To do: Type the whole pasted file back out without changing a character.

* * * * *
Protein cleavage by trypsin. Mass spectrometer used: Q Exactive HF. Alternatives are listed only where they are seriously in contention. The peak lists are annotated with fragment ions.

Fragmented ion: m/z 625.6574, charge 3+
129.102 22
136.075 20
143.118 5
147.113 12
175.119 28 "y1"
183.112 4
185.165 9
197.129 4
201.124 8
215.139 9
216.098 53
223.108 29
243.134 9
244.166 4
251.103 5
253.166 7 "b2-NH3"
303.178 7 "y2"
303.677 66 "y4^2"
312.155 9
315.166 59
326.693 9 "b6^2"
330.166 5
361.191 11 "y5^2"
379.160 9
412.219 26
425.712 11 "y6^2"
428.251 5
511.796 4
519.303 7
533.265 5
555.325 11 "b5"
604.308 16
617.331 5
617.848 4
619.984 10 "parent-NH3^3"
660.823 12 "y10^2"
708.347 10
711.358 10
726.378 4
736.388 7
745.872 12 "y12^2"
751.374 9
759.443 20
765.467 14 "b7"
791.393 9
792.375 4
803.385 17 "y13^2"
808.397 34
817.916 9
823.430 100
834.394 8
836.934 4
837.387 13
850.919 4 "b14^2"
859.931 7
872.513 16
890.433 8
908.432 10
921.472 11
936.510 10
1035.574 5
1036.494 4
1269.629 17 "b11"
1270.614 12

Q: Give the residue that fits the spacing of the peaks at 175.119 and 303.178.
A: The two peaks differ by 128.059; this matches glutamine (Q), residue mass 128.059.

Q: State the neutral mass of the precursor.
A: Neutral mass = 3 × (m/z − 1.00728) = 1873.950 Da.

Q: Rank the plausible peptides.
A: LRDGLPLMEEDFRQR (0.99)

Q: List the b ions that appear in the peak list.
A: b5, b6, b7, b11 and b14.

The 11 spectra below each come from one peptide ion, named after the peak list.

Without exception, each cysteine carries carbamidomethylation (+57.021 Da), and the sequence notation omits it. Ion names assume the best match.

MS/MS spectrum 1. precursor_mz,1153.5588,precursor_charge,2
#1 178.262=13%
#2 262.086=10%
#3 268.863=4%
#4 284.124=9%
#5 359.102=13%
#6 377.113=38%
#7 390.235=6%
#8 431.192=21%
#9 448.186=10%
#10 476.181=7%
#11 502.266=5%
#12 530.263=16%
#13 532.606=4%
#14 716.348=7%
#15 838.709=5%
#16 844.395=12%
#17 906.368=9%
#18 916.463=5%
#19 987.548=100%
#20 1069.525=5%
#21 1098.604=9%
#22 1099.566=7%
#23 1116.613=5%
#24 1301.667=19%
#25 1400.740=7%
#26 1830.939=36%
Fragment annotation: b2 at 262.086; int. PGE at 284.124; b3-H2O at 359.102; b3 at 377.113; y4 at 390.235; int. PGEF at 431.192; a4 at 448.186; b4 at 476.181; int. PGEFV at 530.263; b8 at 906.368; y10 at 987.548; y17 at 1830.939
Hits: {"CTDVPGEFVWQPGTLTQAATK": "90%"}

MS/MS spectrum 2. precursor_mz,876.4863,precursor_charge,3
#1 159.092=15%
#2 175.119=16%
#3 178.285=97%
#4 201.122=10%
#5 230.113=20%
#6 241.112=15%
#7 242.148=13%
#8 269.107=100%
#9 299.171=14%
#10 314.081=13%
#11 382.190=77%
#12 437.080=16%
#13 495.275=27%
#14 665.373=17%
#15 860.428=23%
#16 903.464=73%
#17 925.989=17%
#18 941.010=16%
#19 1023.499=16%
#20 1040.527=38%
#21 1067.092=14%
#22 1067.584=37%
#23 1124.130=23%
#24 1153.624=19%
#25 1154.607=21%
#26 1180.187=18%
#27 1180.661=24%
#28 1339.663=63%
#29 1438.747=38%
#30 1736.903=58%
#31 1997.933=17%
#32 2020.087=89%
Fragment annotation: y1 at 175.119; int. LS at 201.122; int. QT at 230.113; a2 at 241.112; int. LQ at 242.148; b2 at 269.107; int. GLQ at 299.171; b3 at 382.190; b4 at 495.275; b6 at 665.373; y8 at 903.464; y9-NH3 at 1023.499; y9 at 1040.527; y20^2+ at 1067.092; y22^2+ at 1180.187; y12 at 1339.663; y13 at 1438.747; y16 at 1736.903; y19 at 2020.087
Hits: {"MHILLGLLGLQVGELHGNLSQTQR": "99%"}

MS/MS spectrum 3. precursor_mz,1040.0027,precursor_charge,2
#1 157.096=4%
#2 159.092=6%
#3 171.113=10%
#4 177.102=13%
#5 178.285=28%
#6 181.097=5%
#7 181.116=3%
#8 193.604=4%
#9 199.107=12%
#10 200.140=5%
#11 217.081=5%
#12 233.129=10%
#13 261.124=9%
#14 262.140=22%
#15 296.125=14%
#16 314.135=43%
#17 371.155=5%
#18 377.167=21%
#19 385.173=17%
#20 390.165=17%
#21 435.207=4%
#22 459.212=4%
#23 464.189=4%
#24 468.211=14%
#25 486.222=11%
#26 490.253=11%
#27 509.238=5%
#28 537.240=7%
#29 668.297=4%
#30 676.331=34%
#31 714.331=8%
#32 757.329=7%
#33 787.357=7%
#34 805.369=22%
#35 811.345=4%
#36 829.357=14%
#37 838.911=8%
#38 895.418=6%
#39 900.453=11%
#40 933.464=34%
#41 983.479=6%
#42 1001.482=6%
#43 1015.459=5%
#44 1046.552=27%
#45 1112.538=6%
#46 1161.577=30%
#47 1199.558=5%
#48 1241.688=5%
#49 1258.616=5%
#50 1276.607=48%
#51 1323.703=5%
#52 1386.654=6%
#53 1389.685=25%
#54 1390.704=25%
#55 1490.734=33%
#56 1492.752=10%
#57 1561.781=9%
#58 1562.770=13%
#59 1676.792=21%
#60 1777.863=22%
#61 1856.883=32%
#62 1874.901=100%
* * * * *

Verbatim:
Protein cleavage by trypsin. Mass spectrometer used: Q Exactive HF. Alternatives are listed only where they are seriously in contention. The peak lists are annotated with fragment ions.

Fragmented ion: m/z 625.6574, charge 3+
129.102 22
136.075 20
143.118 5
147.113 12
175.119 28 "y1"
183.112 4
185.165 9
197.129 4
201.124 8
215.139 9
216.098 53
223.108 29
243.134 9
244.166 4
251.103 5
253.166 7 "b2-NH3"
303.178 7 "y2"
303.677 66 "y4^2"
312.155 9
315.166 59
326.693 9 "b6^2"
330.166 5
361.191 11 "y5^2"
379.160 9
412.219 26
425.712 11 "y6^2"
428.251 5
511.796 4
519.303 7
533.265 5
555.325 11 "b5"
604.308 16
617.331 5
617.848 4
619.984 10 "parent-NH3^3"
660.823 12 "y10^2"
708.347 10
711.358 10
726.378 4
736.388 7
745.872 12 "y12^2"
751.374 9
759.443 20
765.467 14 "b7"
791.393 9
792.375 4
803.385 17 "y13^2"
808.397 34
817.916 9
823.430 100
834.394 8
836.934 4
837.387 13
850.919 4 "b14^2"
859.931 7
872.513 16
890.433 8
908.432 10
921.472 11
936.510 10
1035.574 5
1036.494 4
1269.629 17 "b11"
1270.614 12

Q: Give the residue that fits the spacing of the peaks at 175.119 and 303.178.
A: The two peaks differ by 128.059; this matches glutamine (Q), residue mass 128.059.

Q: State the neutral mass of the precursor.
A: Neutral mass = 3 × (m/z − 1.00728) = 1873.950 Da.

Q: Rank the plausible peptides.
A: LRDGLPLMEEDFRQR (0.99)

Q: List the b ions that appear in the peak list.
A: b5, b6, b7, b11 and b14.

The 11 spectra below each come from one peptide ion, named after the peak list.

Without exception, each cysteine carries carbamidomethylation (+57.021 Da), and the sequence notation omits it. Ion names assume the best match.

MS/MS spectrum 1. precursor_mz,1153.5588,precursor_charge,2
#1 178.262=13%
#2 262.086=10%
#3 268.863=4%
#4 284.124=9%
#5 359.102=13%
#6 377.113=38%
#7 390.235=6%
#8 431.192=21%
#9 448.186=10%
#10 476.181=7%
#11 502.266=5%
#12 530.263=16%
#13 532.606=4%
#14 716.348=7%
#15 838.709=5%
#16 844.395=12%
#17 906.368=9%
#18 916.463=5%
#19 987.548=100%
#20 1069.525=5%
#21 1098.604=9%
#22 1099.566=7%
#23 1116.613=5%
#24 1301.667=19%
#25 1400.740=7%
#26 1830.939=36%
Fragment annotation: b2 at 262.086; int. PGE at 284.124; b3-H2O at 359.102; b3 at 377.113; y4 at 390.235; int. PGEF at 431.192; a4 at 448.186; b4 at 476.181; int. PGEFV at 530.263; b8 at 906.368; y10 at 987.548; y17 at 1830.939
Hits: {"CTDVPGEFVWQPGTLTQAATK": "90%"}

MS/MS spectrum 2. precursor_mz,876.4863,precursor_charge,3
#1 159.092=15%
#2 175.119=16%
#3 178.285=97%
#4 201.122=10%
#5 230.113=20%
#6 241.112=15%
#7 242.148=13%
#8 269.107=100%
#9 299.171=14%
#10 314.081=13%
#11 382.190=77%
#12 437.080=16%
#13 495.275=27%
#14 665.373=17%
#15 860.428=23%
#16 903.464=73%
#17 925.989=17%
#18 941.010=16%
#19 1023.499=16%
#20 1040.527=38%
#21 1067.092=14%
#22 1067.584=37%
#23 1124.130=23%
#24 1153.624=19%
#25 1154.607=21%
#26 1180.187=18%
#27 1180.661=24%
#28 1339.663=63%
#29 1438.747=38%
#30 1736.903=58%
#31 1997.933=17%
#32 2020.087=89%
Fragment annotation: y1 at 175.119; int. LS at 201.122; int. QT at 230.113; a2 at 241.112; int. LQ at 242.148; b2 at 269.107; int. GLQ at 299.171; b3 at 382.190; b4 at 495.275; b6 at 665.373; y8 at 903.464; y9-NH3 at 1023.499; y9 at 1040.527; y20^2+ at 1067.092; y22^2+ at 1180.187; y12 at 1339.663; y13 at 1438.747; y16 at 1736.903; y19 at 2020.087
Hits: {"MHILLGLLGLQVGELHGNLSQTQR": "99%"}

MS/MS spectrum 3. precursor_mz,1040.0027,precursor_charge,2
#1 157.096=4%
#2 159.092=6%
#3 171.113=10%
#4 177.102=13%
#5 178.285=28%
#6 181.097=5%
#7 181.116=3%
#8 193.604=4%
#9 199.107=12%
#10 200.140=5%
#11 217.081=5%
#12 233.129=10%
#13 261.124=9%
#14 262.140=22%
#15 296.125=14%
#16 314.135=43%
#17 371.155=5%
#18 377.167=21%
#19 385.173=17%
#20 390.165=17%
#21 435.207=4%
#22 459.212=4%
#23 464.189=4%
#24 468.211=14%
#25 486.222=11%
#26 490.253=11%
#27 509.238=5%
#28 537.240=7%
#29 668.297=4%
#30 676.331=34%
#31 714.331=8%
#32 757.329=7%
#33 787.357=7%
#34 805.369=22%
#35 811.345=4%
#36 829.357=14%
#37 838.911=8%
#38 895.418=6%
#39 900.453=11%
#40 933.464=34%
#41 983.479=6%
#42 1001.482=6%
#43 1015.459=5%
#44 1046.552=27%
#45 1112.538=6%
#46 1161.577=30%
#47 1199.558=5%
#48 1241.688=5%
#49 1258.616=5%
#50 1276.607=48%
#51 1323.703=5%
#52 1386.654=6%
#53 1389.685=25%
#54 1390.704=25%
#55 1490.734=33%
#56 1492.752=10%
#57 1561.781=9%
#58 1562.770=13%
#59 1676.792=21%
#60 1777.863=22%
#61 1856.883=32%
#62 1874.901=100%